Port: A state lawmaker got a sweetheart deal from the state and it just plain stinks
Did Rep. Jason Dockter, a Bismarck-area Republican, really think that this sort of dealing, assuming it's all technically in compliance with state law, would pass the smell test with the public? If he didn't, he's a fool, and if he did, you have to wonder why he went ahead with it anyway.
MINOT, N.D. — Lawmakers this week received a report about that cost-overrun fiasco in the Attorney General's Office from state Auditor Josh Gallion's office.
This mess just keeps getting messier.
To catch you up, Attorney General Drew Wrigley was appointed to that post earlier this year to replace his long-time predecessor Wayne Stenehjem who had passed away. Shortly after taking office, Wrigley became aware of a cost-overrun for a new office building that was leased to house staff in his office, including Bureau of Criminal Investigation personnel.
Wrigley immediately referred the matter to the auditor and disclosed the situation to lawmakers. A big part of the problem was the irregular budgeting for the overrun. Lawmakers weren't made aware of the overrun, nor were they aware of the shifts made in the budget for the Attorney General's Office to cover the overrun.
Complicating scrutiny of this situation is the fact that email accounts for both Stenehjem and his deputy Troy Seibel were abruptly deleted by Stenehjem's long-time assistant without any authorization from Wrigley or a supervisor in his office.
Now comes an audit report , resulting from Wrigley's appeal to the auditor's office, and it turns out the building leased by the Attorney General's Office is co-owned by a state lawmaker.
The contractors who did the refurbishing that drove much of the budget overrun? They're co-owned by the same state lawmaker.
The lawmaker in question is Rep. Jason Dockter, a Republican from District 7 who was first elected in 2012 and is currently running unopposed for re-election on the 2022 ballot.
The auditor's 45-page report is scathing, characterizing the building as ill-equipped for the needs of the AG's office. Dockter's company, the ironically named Stealth Properties, only purchased the building after the state had committed to a 10-year lease.
"Dockter said his company wanted to have a lease in place so it could secure bank loans to buy the building," our Jeremy Turley reports , though he goes on to note that several lawmakers on the committee who received this audit report made it clear that this is not how the state typically conducts its business.
“It looks like a conflict, but we (legislators) are private citizens," Dockter told committee members, per Turley's report . "The lease is market value. It's one thing if (the auditor) found that (the state) paid $3 more per square foot ... But that's not the case."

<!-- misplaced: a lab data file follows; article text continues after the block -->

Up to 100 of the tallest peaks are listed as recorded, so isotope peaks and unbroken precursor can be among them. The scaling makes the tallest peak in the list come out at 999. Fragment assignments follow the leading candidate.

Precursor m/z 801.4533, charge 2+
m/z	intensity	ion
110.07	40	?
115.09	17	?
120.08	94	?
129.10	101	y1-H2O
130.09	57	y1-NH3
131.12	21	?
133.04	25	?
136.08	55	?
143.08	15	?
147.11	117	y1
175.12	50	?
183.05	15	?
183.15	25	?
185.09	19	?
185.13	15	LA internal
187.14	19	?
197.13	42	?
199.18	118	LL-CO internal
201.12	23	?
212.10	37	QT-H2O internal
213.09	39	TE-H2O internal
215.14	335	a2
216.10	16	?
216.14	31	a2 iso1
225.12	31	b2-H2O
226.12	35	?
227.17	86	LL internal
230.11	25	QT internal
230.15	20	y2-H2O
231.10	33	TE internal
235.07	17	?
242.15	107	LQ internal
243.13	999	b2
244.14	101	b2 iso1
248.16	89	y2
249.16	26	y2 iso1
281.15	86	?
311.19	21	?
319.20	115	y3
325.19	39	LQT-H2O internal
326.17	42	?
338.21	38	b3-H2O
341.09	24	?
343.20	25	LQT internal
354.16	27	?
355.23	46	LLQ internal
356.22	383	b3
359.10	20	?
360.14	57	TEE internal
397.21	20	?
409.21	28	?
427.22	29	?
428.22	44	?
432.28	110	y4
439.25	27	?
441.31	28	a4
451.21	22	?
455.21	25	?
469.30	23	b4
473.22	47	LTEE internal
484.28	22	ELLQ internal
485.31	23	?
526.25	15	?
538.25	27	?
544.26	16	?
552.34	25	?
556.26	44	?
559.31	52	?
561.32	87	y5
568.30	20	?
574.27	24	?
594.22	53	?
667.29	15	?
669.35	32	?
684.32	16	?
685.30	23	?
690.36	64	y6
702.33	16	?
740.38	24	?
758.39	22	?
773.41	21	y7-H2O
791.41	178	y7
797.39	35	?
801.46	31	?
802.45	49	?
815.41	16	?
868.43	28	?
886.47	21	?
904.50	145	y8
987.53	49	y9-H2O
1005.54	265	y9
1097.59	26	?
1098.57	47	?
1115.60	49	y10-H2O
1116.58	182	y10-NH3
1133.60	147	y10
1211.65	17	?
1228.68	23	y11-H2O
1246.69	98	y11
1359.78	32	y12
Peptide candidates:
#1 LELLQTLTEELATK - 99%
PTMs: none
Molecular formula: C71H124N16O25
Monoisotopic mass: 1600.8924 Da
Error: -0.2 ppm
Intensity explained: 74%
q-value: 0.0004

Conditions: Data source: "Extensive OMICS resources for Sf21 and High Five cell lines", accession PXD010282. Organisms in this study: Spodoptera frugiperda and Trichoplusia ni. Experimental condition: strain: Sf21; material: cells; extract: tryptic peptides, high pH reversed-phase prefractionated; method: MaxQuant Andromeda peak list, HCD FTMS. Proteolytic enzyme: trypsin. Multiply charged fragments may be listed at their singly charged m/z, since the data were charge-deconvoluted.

This defense rings hollow.
I'm not in a position to weigh in on whether the lease the state got on property Dockter's company would eventually buy is truly at market value, but there's no question that a building with a lease with a reliable tenant in place is much more value than a vacant one. We know that Dockter was speaking with state officials to steer them toward this building before he even owned it.
We know that refurbishing this building to make it work for the attorney general's personnel cost millions — including the $1.8 million budget overrun that was the genesis for this controversy — and that it was companies co-owned by Dockter that were paid for those refurbishments.
Did Dockter really think that this sort of dealing, assuming it's all technically in compliance with state law, would pass the smell test with the public? If he didn't, he's a fool, and if he did, you have to wonder why he went ahead with it anyway.
Perhaps he didn't believe the deal would ever receive this much scrutiny. Senate Minority Leader Joan Heckaman, a Democrat who sits on the committee, said this deal is "troublesome on so many levels," and she's absolutely right.
Our lawmakers are part-time. They all have day jobs, and there's nothing necessarily wrong with any of them doing business with the state. But would other property companies have had the same sort of access to information and influence that Dockter did as an influential lawmaker?
Not likely. And that's the rub. It sure looks like Dockter used his influence and connections to secure a lucrative deal for multiple companies he owns that turned out to be not such a good deal for the taxpayers.
The legislative audit committee has referred this matter back to Wrigley's office for more investigation, and he promptly agreed to bring in independent investigators from outside his office to look into things. That's the appropriate first step, but there has to be more.
Maybe Dockter ought to pay the taxpayers back some of the profits he made from this deal. Maybe the state's lease agreement with Dockter's company ought to be re-negotiated. But most importantly, we need to review our procurement laws and policies to ensure that this sort of thing can't happen again.